In the aftermarket portion of our business, we compete against other large, well-established national and global competitors and, in some markets, against regional and local companies. In the oil and gas and chemical industries, the primary competitors for aftermarket services tend to be customers’ own in-house capabilities. In the nuclear power generation industry, we possess certain competitive advantages due to our "N Stamp" certification, which is a prerequisite to serve customers in that industry, as well as our considerable base of proprietary knowledge. Aftermarket competition for standardized products is aggressive due to the existence of common standards allowing for easier replacement or repair of the installed products.
In the sale of aftermarket products and services, we benefit from our large installed base of pumps, valves and seals, which continually require maintenance, repair and replacement parts due to the nature of the products and the conditions under which they operate. Timeliness of delivery, quality and the proximity of service centers are important customer considerations when selecting a provider for aftermarket products and services. In geographic regions where we are locally positioned to provide a quick response, customers have traditionally relied on us, rather than our competitors, for aftermarket products relating to our highly-engineered and customized products, although we are seeing increased competition in this area.
Generally, our customers attempt to reduce the number of vendors from which they purchase, thereby reducing the size and diversity of their supply chain. Although vendor reduction programs could adversely affect our business, we have been successful in establishing long-term supply agreements with a number of customers. While the majority of these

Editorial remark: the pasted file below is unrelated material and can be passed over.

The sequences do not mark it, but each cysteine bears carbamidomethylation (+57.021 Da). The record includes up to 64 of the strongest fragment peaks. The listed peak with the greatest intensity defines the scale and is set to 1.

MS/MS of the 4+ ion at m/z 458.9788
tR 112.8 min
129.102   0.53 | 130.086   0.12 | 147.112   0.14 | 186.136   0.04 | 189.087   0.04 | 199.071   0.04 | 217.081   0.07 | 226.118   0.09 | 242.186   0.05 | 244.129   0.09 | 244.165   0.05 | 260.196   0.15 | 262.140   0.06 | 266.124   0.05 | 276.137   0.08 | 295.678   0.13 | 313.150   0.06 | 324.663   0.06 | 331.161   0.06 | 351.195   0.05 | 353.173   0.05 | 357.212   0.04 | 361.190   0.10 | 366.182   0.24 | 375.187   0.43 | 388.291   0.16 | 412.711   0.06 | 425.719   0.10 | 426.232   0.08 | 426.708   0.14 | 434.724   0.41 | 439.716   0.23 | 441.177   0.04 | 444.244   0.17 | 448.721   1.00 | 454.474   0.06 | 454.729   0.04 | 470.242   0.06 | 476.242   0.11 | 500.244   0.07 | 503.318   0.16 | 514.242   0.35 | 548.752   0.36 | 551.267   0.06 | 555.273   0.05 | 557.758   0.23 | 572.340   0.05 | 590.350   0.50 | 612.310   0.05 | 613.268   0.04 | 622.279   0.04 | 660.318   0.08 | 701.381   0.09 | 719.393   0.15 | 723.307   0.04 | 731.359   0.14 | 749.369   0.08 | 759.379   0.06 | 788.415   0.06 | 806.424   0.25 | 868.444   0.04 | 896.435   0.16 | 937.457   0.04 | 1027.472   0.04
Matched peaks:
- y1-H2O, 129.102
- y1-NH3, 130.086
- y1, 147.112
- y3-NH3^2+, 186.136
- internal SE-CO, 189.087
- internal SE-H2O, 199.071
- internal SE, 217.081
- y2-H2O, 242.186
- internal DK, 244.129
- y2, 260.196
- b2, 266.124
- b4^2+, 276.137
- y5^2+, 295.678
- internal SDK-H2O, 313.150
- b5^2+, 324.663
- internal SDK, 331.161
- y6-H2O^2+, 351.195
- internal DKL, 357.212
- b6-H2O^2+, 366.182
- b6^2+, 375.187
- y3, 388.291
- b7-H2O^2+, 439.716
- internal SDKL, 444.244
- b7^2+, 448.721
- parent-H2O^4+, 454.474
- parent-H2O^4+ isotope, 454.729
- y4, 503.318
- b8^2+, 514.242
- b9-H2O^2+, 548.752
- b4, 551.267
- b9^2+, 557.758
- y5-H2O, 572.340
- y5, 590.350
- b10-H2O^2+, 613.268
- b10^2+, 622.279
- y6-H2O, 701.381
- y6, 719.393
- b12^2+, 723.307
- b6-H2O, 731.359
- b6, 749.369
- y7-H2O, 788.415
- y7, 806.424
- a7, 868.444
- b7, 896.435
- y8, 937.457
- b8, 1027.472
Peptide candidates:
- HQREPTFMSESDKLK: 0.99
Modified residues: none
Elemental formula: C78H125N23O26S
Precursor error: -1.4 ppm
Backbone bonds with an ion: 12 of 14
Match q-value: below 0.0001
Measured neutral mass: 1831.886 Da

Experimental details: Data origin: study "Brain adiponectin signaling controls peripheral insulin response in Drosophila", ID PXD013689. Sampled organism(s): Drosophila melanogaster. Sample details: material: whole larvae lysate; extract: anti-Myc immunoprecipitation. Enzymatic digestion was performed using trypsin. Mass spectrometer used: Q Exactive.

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agreements do not provide us with exclusive rights, they can provide us a "preferred" status with our customers and thereby increase opportunities to win future business. We also utilize our LifeCycle Advantage program to establish fee-based contracts to manage customers’ aftermarket requirements. These programs provide an opportunity to manage the customer’s installed base and expand the business relationship with the customer.
Our ability to use our portfolio of products, solutions and services to meet customer needs is a competitive strength. Our market approach is to create value for our customers throughout the life cycle of their investments in flow control management. We continue to explore and develop potential new offerings in conjunction with our customers. In the early phases of project design, we endeavor to create value in optimizing the selection of equipment for the customer’s specific application, as we are capable of providing technical expertise on product and system capabilities even outside the scope of our specific products, solutions and services. After the equipment is constructed and delivered to the customer’s site, we continue to create value through our aftermarket capabilities by optimizing the performance of the equipment over its operational life. Our skilled service personnel can provide these aftermarket services for our products, as well as many competitors’ products, within the installed base. This value is further enhanced by the global reach of our QRCs and, when combined with our other solutions for our customers’ flow control management needs, allows us to create value for our customers during all phases of the capital and operating expenditure cycles.